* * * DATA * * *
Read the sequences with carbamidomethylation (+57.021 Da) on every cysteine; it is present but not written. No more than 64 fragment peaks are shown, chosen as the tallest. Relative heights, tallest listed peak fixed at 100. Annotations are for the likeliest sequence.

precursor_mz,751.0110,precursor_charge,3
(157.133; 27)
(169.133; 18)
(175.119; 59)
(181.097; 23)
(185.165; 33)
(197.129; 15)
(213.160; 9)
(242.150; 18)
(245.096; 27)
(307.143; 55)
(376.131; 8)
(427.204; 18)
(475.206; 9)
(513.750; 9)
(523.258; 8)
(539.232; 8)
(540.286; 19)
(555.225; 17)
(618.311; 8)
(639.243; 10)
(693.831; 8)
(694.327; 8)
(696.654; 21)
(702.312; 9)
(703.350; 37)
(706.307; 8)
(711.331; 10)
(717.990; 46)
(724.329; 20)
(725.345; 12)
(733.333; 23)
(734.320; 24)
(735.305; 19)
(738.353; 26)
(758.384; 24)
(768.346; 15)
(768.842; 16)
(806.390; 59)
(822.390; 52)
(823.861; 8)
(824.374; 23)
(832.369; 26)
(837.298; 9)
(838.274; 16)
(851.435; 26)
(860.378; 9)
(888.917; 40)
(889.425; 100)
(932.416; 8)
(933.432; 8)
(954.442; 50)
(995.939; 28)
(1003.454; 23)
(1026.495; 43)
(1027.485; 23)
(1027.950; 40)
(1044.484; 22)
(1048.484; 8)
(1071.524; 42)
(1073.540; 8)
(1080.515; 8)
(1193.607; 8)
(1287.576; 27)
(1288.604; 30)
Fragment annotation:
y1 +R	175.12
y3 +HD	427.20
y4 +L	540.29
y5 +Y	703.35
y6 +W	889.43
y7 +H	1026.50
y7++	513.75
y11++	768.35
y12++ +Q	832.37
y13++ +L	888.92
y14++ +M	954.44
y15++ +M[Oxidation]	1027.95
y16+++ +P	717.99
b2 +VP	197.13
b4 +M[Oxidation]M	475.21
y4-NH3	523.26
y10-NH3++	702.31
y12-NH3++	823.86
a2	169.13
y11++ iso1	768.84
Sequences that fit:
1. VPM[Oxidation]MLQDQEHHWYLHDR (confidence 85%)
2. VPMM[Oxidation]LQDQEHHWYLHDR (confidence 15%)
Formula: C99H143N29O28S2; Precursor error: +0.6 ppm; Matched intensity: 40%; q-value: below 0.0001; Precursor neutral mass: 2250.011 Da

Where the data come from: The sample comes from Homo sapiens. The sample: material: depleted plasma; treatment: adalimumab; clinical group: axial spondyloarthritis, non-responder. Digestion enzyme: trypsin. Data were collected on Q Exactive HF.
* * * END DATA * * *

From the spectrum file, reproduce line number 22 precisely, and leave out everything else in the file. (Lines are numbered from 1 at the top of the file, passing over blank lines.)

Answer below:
(639.243; 10)